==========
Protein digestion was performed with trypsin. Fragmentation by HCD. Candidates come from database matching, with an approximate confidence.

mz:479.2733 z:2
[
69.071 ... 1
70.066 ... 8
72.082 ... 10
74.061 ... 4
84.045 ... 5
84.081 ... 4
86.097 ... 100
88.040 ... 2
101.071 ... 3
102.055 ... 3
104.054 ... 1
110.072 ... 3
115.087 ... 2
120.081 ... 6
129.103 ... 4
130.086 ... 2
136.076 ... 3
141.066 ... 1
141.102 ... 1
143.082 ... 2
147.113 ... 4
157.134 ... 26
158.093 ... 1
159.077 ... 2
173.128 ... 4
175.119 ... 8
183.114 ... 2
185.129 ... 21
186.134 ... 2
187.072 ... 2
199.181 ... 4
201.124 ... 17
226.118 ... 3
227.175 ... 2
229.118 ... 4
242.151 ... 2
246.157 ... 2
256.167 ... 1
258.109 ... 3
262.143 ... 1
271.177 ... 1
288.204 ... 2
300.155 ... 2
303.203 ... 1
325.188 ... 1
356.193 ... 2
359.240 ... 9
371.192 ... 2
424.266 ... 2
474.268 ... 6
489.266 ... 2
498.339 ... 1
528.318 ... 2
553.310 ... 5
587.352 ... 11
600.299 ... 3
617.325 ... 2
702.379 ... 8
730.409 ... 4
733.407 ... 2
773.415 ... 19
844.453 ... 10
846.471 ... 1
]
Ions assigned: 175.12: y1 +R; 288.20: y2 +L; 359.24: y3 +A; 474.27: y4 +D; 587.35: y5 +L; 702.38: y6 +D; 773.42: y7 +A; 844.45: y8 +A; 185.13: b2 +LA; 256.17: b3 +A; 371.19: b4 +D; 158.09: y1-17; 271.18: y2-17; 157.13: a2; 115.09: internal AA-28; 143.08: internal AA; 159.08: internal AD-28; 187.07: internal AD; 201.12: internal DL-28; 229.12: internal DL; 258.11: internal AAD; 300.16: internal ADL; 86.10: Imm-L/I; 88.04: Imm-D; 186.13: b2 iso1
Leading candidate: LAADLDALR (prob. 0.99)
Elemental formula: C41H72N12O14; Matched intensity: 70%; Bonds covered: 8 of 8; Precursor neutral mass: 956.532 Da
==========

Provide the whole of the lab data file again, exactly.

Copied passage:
Protein digestion was performed with trypsin. Fragmentation by HCD. Candidates come from database matching, with an approximate confidence.

mz:479.2733 z:2
[
69.071 ... 1
70.066 ... 8
72.082 ... 10
74.061 ... 4
84.045 ... 5
84.081 ... 4
86.097 ... 100
88.040 ... 2
101.071 ... 3
102.055 ... 3
104.054 ... 1
110.072 ... 3
115.087 ... 2
120.081 ... 6
129.103 ... 4
130.086 ... 2
136.076 ... 3
141.066 ... 1
141.102 ... 1
143.082 ... 2
147.113 ... 4
157.134 ... 26
158.093 ... 1
159.077 ... 2
173.128 ... 4
175.119 ... 8
183.114 ... 2
185.129 ... 21
186.134 ... 2
187.072 ... 2
199.181 ... 4
201.124 ... 17
226.118 ... 3
227.175 ... 2
229.118 ... 4
242.151 ... 2
246.157 ... 2
256.167 ... 1
258.109 ... 3
262.143 ... 1
271.177 ... 1
288.204 ... 2
300.155 ... 2
303.203 ... 1
325.188 ... 1
356.193 ... 2
359.240 ... 9
371.192 ... 2
424.266 ... 2
474.268 ... 6
489.266 ... 2
498.339 ... 1
528.318 ... 2
553.310 ... 5
587.352 ... 11
600.299 ... 3
617.325 ... 2
702.379 ... 8
730.409 ... 4
733.407 ... 2
773.415 ... 19
844.453 ... 10
846.471 ... 1
]
Ions assigned: 175.12: y1 +R; 288.20: y2 +L; 359.24: y3 +A; 474.27: y4 +D; 587.35: y5 +L; 702.38: y6 +D; 773.42: y7 +A; 844.45: y8 +A; 185.13: b2 +LA; 256.17: b3 +A; 371.19: b4 +D; 158.09: y1-17; 271.18: y2-17; 157.13: a2; 115.09: internal AA-28; 143.08: internal AA; 159.08: internal AD-28; 187.07: internal AD; 201.12: internal DL-28; 229.12: internal DL; 258.11: internal AAD; 300.16: internal ADL; 86.10: Imm-L/I; 88.04: Imm-D; 186.13: b2 iso1
Leading candidate: LAADLDALR (prob. 0.99)
Elemental formula: C41H72N12O14; Matched intensity: 70%; Bonds covered: 8 of 8; Precursor neutral mass: 956.532 Da